Tantric yoga is a fascinating study that makes the asanas (physical exercises) of yoga seem like child’s play in comparison. Though there is wisdom in this study, I am glad that I had enough self-awareness to decide what was or was not for me. I’m also glad that I didn’t close myself completely at the first sign of ‘I ain’t doing that’, for I would have lost the opportunity to find what beauty and wisdom that I did in tantric yoga. I didn’t forcefully reject anything. I put aside what wasn’t for me, kept what seemed good for further consideration and continued to the end of the book.
One needs the courage to be vulnerable to accept life lessons. However, one also needs the self-confidence to know when something is not right for him or her. This may seem difficult if one is trying to learn that self-confidence. I think your heart will always tell you, regardless, if you listen carefully. I hope so, anyway.
You know what I think is my saving grace in life lessons? I never take myself too seriously. Lessons, I absorb as earnestly as I can but I remind myself that I am an absurd little human and I learn wisdom very slowly and because I am uniquely absurd, somebody else’s mantra is not necessarily my own.
I have wondered if this mindset prevents me from taking the greater wisdom from life lessons. This has been suggested a few times in my personal and literary studies as much as the opposite. I do take some things very seriously but this is an exclusive list. And even then, I think there is room for a little humour.
I hope you enjoy this funny poem despite being a little out there.
When studying poetry from China, I noticed three common traits in the ancient masters: hermitry, piety and drinking. What an extreme combination!
Now I’m sure these poets had more common things in common than that but either they liked to write about these subjects or people liked to write or publish these subjects about them. Or maybe I isolated these traits to flatter my own childhood mythology of the old, kung-fu sage living wild in the forest.
Nevertheless, I mean no disrespect to these fine poets and wish to loudly celebrate their virtues in this next instalment of our poetry campaign on Youtube and this blog. And, again, without disrespect, ask that we consider how these extreme traits either sculpted these poets or these poets sculpted these traits through poetry. Did the art bring them to extremes or did the extremes bring them to art? I think it’s important to note that apparently enjoying wine was not considered a bad habit in China by these poets. Their poetry suggests that it indicated a person who enjoys the raptures of life — when they are available.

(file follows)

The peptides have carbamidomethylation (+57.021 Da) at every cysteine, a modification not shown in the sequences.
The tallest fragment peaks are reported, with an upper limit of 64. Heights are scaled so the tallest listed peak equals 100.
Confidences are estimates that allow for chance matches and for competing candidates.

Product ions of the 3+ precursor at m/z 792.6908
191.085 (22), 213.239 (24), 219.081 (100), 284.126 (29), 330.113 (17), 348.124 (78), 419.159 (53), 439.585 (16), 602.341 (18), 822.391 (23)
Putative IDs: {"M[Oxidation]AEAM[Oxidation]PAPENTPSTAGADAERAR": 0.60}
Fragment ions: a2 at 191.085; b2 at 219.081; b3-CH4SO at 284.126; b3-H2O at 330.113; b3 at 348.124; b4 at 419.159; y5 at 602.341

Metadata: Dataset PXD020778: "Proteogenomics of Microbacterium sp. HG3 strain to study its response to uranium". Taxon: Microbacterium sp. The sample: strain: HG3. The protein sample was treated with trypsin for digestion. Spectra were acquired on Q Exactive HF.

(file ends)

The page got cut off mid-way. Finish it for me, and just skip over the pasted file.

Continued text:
Last week, this blog discussed how artists can benefit from making a study of their contemporaries as much as the masters of our crafts. This week, we’ll try the flipside and look at some of the oldest and, to this day, most revered master poets from China.
Poetry from back in that ancient day in China is shrouded in mysticism and exoticism. How can any of us be anything but ignorant when reflecting on a culture and time that is like a fantasy novel? Yet as far away as these times and these poets are from us now, through their poetry, they join us today. And they are wonderful souls to meet; hermit souls that bring us poetry devoted to nature and harmony without ignoring the restraints of the human society and court that surrounds its borders. Essentially that seems to be what hermitry gives to the writer — or the writer takes from hermitry; wild isolation wouldn’t be that interesting if it wasn’t an escape from a cultivated society.
A big difference I noticed in the way I read this ancient, Eastern poetry, compared to most of the modern Western poetry I have been featuring, is that each line of poetry needs a pause afterwards. It does not flow like water or music. It makes for pretty slow reading but I think that’s part of its charm. Please forgive me though for producing a 9 minute video, as a result.
As fantastic legends or passionate extremists or ordinary human craftsmen, this week’s poetry video, for the lyw Youtube channel, would like to introduce you to the masters: Hanshan, Po Chü-i, Tu Fu, Wang Wei and Shiwu.
Shout out to the great interpreter and translator, Red Pine, aka Bill Porter. His translations have made many important Chinese texts available in English and thus to a greater part of the Western world. As well, his translations are beautiful and show an incredible poet in himself.
Also, if curious about the biographies of these fine fellows, below is a list of my online research sources:
Most artists learn by studying the masters of whatever craft that we aspire to learn; however, by looking sideways to our great contemporaries we learn to be part of our craft’s current zeitgeist. Our peers inspire us to get to work towards our own ‘mastery’. Comparing masters and peers is like saying that was great, what about now? That’s the great thing about art. Any creative craft by its nature wants to evolve. Whether we are great or not, if we’re going to call ourselves artists, we are responsible for now. This may seem like an obvious fact but if you’ve spent most of your career studying instead of doing; it becomes a necessary reminder.